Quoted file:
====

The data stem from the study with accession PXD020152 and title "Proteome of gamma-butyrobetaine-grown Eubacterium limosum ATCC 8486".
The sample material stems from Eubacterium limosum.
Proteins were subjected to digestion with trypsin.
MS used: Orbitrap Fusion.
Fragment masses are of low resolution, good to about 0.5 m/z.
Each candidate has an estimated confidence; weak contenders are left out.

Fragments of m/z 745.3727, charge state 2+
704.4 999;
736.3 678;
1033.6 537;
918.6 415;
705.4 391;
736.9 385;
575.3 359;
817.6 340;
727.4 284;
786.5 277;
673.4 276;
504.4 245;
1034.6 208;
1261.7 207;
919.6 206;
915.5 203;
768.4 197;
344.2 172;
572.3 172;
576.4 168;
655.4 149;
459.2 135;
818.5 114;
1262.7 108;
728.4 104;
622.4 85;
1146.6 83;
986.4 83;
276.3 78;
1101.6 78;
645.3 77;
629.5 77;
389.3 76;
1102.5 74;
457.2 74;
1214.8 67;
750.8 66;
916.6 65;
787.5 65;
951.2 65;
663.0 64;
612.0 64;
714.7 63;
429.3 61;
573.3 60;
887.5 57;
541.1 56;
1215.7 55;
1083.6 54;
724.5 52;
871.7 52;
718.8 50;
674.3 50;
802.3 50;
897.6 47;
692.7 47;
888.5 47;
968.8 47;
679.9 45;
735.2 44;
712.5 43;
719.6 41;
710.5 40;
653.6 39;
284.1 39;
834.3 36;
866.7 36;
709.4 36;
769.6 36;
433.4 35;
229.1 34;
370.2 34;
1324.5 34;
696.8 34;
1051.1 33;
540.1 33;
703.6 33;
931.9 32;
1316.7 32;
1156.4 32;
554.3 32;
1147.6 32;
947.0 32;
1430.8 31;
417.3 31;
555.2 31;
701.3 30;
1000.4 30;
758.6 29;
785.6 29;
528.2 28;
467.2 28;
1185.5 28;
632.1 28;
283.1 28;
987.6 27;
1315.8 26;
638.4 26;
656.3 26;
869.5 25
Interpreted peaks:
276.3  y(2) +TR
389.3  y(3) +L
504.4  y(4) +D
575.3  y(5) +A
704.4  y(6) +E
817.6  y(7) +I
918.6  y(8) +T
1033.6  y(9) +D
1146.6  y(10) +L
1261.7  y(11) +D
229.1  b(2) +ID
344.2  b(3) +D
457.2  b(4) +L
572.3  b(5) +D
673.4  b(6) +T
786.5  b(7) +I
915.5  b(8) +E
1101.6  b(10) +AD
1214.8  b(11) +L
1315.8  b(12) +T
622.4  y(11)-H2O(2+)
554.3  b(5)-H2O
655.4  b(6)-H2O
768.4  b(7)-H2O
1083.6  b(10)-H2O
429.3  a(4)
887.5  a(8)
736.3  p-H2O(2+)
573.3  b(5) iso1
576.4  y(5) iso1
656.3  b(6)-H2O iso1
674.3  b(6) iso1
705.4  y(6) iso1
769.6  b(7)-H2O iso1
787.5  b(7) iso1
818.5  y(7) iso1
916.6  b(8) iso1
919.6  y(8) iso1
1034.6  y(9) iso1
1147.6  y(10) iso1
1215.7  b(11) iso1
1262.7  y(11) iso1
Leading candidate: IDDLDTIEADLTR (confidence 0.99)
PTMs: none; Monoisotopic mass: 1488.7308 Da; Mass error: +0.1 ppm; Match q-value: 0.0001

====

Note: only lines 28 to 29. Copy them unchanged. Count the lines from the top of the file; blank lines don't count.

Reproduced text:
655.4 149;
459.2 135;